Brussels, 15 Mar 2005
A European Union funded project involving Spanish and UK scientists has established for the first time why drinking green tea can protect the body against certain forms of cancer.
Previous epidemiological studies had already revealed the positive effects of green tea consumption on certain types of cancerous cells. Now scientists from the University of Murcia, Spain, and the John Innes Centre in Norwich, the UK, say they have isolated the substance responsible, offering a potential starting point for a new family of anti-cancer drugs.
The researchers report that in laboratory experiments, a naturally occurring polyphenol (EGCG) isolated from green tea leaves inhibits the growth of cancer cells when present at the low concentrations found in green tea drinkers. However, they warn that the target enzyme with which EGCG binds to inhibit the growth of cancer cells has also been linked to birth defects such as spina bifida.
'This is a very exciting discovery,' said Roger Thorneley, leader of the UK team. 'For the first time we have a clear scientific explanation of why EGCG inhibits the growth of cancer cells at concentrations which are found in the blood of people who drink two or three cups of green tea a day. We have identified the enzyme in tumour cells that EGCG targets and understand how it stops this enzyme from making DNA.'
Jose Neptuno Rodriguez-Lopez, the Spanish team leader, added: 'We decided to look at EGCG because we recognised that its structure is very similar to that of the successful anti-cancer drug methotrexate. We discovered that EGCG can kill cancer cells in the same way as methotrexate. However, because EGCG binds to the target enzyme less tightly than methotrexate, it should have decreased side effects on healthy cells.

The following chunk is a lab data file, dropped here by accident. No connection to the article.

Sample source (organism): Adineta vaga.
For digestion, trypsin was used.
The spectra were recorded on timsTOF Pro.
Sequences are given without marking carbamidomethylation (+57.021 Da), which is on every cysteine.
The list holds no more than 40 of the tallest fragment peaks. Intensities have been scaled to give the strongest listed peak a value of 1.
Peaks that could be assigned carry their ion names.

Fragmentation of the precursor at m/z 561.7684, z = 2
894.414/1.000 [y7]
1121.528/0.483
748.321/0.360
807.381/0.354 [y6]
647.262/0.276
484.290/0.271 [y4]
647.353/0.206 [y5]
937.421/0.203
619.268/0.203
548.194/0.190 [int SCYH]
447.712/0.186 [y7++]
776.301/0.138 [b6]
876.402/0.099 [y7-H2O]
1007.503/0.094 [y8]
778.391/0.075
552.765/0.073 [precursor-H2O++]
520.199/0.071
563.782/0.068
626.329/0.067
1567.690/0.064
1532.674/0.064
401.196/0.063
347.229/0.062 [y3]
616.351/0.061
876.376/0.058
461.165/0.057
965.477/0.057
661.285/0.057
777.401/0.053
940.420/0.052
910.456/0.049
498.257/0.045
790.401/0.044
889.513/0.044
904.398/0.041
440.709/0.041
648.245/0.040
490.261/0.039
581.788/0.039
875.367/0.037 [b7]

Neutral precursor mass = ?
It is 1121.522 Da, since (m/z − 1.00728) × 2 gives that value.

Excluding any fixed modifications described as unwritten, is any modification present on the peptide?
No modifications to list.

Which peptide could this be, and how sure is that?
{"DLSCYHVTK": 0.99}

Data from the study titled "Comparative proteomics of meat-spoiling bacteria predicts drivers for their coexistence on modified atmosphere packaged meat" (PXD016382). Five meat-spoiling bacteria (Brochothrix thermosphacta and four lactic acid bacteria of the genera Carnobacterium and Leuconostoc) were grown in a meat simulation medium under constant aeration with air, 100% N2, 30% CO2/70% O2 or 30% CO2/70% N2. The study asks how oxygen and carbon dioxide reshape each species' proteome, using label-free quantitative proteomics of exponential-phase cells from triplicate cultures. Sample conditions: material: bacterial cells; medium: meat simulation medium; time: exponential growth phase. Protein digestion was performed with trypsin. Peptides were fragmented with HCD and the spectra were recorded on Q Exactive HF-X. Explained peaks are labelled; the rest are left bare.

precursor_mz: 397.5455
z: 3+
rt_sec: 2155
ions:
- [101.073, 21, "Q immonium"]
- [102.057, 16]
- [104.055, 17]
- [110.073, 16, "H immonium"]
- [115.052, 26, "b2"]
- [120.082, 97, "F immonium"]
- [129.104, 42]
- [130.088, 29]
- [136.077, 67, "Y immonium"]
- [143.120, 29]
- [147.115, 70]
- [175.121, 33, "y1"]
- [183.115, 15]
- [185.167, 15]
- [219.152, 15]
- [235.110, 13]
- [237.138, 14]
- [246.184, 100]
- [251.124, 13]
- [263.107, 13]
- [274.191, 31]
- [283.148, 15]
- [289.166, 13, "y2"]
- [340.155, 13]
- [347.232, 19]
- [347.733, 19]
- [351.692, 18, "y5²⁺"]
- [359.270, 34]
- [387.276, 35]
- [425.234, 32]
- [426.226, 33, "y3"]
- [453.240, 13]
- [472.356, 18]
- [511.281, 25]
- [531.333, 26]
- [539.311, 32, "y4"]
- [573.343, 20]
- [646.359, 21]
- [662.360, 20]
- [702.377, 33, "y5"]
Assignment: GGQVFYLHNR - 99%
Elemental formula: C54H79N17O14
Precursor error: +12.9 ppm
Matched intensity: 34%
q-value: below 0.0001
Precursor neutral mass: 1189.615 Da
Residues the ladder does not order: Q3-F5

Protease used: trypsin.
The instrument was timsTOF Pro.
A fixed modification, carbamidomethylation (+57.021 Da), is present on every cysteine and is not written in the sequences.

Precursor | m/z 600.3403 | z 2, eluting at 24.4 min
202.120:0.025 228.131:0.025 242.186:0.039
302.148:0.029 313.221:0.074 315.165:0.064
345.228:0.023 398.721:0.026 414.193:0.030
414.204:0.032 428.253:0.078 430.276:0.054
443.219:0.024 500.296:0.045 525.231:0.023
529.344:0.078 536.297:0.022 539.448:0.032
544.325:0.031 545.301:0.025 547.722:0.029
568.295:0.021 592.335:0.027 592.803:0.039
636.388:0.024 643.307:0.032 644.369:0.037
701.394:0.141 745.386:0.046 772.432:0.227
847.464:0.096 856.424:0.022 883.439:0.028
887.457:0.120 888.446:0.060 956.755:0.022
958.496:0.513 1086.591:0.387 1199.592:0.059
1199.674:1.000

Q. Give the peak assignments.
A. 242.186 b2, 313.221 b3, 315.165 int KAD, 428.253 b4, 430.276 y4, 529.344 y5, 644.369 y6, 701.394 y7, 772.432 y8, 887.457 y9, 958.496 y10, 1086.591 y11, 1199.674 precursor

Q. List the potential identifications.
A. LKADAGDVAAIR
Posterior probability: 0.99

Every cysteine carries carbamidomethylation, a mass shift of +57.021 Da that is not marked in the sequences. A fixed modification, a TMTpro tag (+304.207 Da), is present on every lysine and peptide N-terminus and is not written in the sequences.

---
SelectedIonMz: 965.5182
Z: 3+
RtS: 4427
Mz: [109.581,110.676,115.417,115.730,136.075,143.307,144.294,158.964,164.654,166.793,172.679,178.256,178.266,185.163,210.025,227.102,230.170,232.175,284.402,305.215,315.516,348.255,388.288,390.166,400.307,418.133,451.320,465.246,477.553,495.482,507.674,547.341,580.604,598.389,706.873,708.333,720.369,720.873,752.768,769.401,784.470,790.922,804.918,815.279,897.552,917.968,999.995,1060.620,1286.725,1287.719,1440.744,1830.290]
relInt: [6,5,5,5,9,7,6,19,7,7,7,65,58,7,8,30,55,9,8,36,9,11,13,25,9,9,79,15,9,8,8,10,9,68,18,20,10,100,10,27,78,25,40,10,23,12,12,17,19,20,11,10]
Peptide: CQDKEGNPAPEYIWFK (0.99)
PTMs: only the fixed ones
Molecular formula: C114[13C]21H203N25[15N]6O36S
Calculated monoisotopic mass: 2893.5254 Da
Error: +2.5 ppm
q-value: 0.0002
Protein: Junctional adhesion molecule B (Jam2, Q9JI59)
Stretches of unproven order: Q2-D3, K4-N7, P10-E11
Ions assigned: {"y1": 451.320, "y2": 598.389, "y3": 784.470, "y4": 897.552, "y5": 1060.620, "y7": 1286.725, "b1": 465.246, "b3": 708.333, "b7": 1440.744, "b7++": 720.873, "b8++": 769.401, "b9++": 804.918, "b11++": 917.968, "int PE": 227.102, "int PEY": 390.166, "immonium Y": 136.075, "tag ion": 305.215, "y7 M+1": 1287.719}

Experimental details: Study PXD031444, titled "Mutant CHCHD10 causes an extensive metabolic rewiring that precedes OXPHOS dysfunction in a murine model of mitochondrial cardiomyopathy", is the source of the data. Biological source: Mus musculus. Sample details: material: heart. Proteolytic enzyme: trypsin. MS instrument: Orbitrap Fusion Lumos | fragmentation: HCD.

'We are now using EGCG as the starting point to design and develop effective new anti-cancer drugs that kill tumour cells but inflict less damage on healthy cells,' Dr Rodriguez-Lopez added.
Pharmaceutical companies are keen to develop alternatives to methotrexate and related drugs because of the significant amount of damage they inflict on healthy cells, particularly in the liver and bone marrow. The researchers believe that EGCG is a potential 'lead compound' for the development of such alternatives.
However the team also warned that higher than normal levels of green tea consumption by women trying to conceive and during pregnancy can lead to increased incidence of spina bifida and other birth defects. Such defects are linked to folic acid deficiency, which the researchers believe is due to EGCG significantly decreasing folic acid levels in the body.
The research was supported by funding under the Europe's INTAS programme, an independent association created by the European Community, EU Member States and like minded nations to support scientific cooperation with countries from the newly independent states (NIS) of the former Soviet Union. A research group in Georgia had been studying the medical properties of green tea extracts for some time, and the INTAS programme provided Drs Thorneley and Rodriguez-Lopez with travel funds to visit Georgia and exchange ideas and information.
The patent holder for the discovery, the University of Murcia, has assigned the intellectual property rights associated with the discovery to the UK company Plant Bioscience.